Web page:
Reading Group Guide
This reading group guide for The Canterbury Sisters includes an introduction, discussion questions, and ideas for enhancing your book club. The suggested questions are intended to help your reading group find new and interesting angles and topics for your discussion. We hope that these ideas will enrich your conversation and increase your enjoyment of the book.
From the critically acclaimed author of Love in Mid Air and The Unexpected Waltz, The Canterbury Sisters is a warm, compulsively readable novel about how one woman’s mission to grant her mother’s last wishes ends up saving her own.
Che de Milan’s life is a mess. Her longtime boyfriend has just announced—in a letter—that he is leaving her for another woman and her eccentric mother has recently passed. When her mother’s ashes show up on her doorstep with a set of instructions that require a trip to Canterbury Cathedral, Che reluctantly packs her bags and embarks upon a pilgrimage. The eight women in the touring group swap stories along the length of the Canterbury Trail in the best Chaucer tradition, vying to see who among them can describe true love. Armed with wine, ashes, camaraderie, and the magic of Canterbury itself, these unlikely pilgrims help Che find the sense of peace and hope that has always eluded her.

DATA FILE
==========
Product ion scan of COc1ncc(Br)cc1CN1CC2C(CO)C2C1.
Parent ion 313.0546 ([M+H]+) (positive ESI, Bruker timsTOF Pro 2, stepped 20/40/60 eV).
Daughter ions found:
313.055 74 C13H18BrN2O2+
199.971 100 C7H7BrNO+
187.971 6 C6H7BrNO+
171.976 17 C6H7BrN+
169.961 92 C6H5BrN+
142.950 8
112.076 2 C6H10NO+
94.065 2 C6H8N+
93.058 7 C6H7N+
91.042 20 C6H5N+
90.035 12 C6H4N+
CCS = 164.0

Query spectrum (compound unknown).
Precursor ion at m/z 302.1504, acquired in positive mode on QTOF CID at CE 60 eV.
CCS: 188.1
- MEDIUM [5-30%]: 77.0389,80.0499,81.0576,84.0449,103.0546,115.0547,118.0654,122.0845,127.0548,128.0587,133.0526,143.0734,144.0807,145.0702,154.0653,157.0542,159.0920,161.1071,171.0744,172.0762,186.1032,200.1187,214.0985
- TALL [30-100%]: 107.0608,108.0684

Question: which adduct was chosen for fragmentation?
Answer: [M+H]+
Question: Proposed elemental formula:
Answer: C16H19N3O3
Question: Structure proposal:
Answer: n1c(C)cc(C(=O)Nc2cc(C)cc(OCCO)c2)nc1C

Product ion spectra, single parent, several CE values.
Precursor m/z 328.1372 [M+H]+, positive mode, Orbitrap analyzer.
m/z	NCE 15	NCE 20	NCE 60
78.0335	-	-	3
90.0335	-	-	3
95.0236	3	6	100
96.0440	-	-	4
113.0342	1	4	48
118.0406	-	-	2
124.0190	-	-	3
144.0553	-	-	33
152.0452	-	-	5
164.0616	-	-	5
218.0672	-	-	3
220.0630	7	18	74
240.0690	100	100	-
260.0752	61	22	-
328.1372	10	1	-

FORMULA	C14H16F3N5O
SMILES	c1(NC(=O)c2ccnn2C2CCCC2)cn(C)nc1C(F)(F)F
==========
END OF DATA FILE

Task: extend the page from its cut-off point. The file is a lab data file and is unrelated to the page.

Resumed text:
Questions and Topics for Discussion
1. In the opening pages, Che loses her mother, Diana, and describes herself as an orphan: “I’ve always been an only child, and now I’m an orphan as well, and the time has pretty much passed for having children of my own. Not that I ever particularly wanted such a thing. The bumper sticker on my Fiat reads, I’M NOT CHILDLESS, I’M CHILD-FREE, but still, to find myself utterly alone in the world, at least in terms of blood relations, has hit me harder than I would have guessed.” (pg. 6) What does the loss of her mother represent to Che? As the story progresses, how does Che reconcile with her loss?